We prized the girls out of bed, gave them a bottle of milk each as consolation and packed ourselves into a cab to the airport. We had just congratulated each other on how well it was going when both girls were sick. Then my wife was sick clearing up their sick. Mid-way through wiping the back seat after arrival I noticed our driver becoming irritated by my efforts. "No no no this cost money" How much? £50. O.K. Plus fare = £85 in total. The sun had not yet risen.

On the plane the air crew were selling lottery scratch cards; as if flying Ryan Air wasn't lottery enough. I repeated the Lord's prayer to myself and we landed safely in Valencia; I do not claim these two events are necessarily connected. Searching for the hire car I repeated to myself my driving-in-Europe mantra : "Drive on the right... drive on the right...". Finding the car I got in and surprised by the absence of steering wheel and pedals amended my mantra to :"Drive on the right... get in on the left..."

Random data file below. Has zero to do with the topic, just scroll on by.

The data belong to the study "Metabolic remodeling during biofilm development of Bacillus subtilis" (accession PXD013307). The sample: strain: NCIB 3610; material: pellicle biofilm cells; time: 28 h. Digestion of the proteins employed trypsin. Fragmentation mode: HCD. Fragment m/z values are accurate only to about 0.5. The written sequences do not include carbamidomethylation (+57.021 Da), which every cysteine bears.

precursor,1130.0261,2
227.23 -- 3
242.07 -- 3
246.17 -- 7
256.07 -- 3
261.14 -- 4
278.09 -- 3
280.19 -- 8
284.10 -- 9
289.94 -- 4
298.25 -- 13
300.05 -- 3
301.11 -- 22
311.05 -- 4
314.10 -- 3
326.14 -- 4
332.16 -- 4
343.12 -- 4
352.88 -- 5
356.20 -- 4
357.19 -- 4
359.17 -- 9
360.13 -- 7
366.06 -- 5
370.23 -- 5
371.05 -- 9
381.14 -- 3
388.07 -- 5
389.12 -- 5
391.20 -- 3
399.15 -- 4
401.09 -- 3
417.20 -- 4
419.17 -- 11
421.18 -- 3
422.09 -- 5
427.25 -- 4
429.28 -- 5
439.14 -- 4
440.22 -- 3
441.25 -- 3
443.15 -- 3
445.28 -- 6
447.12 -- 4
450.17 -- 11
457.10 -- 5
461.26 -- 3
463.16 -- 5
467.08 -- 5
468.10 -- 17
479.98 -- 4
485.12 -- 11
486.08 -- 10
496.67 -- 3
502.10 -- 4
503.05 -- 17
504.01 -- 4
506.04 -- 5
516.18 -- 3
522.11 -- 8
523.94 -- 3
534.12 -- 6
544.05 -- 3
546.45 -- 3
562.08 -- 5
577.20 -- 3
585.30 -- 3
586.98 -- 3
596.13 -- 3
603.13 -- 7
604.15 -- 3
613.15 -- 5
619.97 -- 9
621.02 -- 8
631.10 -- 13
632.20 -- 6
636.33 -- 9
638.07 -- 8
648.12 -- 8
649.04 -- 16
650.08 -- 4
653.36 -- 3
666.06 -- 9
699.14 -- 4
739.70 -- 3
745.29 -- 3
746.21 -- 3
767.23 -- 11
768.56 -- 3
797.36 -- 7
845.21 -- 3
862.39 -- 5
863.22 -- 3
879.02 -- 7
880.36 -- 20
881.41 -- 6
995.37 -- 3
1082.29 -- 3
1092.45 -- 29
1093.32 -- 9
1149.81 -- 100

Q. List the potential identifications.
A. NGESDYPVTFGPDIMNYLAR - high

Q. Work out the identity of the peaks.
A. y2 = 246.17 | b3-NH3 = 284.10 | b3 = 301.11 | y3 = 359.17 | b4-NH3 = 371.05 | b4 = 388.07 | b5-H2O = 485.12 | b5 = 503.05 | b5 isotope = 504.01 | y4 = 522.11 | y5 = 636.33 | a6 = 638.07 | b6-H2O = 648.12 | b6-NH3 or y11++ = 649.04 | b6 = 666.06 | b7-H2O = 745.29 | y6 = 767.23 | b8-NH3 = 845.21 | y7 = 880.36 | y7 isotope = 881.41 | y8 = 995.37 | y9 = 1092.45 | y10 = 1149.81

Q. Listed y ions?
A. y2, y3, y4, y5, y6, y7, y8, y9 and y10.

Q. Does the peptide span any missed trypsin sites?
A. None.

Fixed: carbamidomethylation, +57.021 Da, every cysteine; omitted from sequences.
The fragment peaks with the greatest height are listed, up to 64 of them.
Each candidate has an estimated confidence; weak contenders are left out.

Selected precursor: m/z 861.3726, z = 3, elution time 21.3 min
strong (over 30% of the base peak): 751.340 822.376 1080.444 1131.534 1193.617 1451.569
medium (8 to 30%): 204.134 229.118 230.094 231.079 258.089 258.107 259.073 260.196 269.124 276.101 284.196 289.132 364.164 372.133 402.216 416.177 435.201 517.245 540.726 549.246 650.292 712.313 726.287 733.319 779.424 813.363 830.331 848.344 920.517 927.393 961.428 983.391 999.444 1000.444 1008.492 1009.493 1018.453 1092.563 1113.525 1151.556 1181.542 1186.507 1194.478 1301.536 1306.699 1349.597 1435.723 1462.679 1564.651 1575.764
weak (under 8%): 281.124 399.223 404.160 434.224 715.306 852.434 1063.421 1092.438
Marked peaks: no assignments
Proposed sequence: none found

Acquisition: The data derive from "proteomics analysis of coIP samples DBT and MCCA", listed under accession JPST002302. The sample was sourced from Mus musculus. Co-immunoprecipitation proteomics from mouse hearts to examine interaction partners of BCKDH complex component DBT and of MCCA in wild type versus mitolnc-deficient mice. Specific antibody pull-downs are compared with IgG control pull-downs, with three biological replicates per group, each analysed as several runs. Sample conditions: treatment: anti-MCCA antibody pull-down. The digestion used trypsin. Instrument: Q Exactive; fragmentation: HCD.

Set off following our Spanish friend Marie-Cruz with wife and girls in her car having omitted to form a backup plan; if I lost her I would be truly lost. It's good to have a plan, it's good to have a backup. More than twenty seven backups and you're over-doing it. Rolled a fag whilst driving with difficulty, smoked it with ease. At last arrived at our destination, the small town of Tavernes De Malingna (literally the Malignant Taverns); beautiful ramshackle outpost nestling at the foot of three mountains. My memories of previous visits to Spain came flooding back.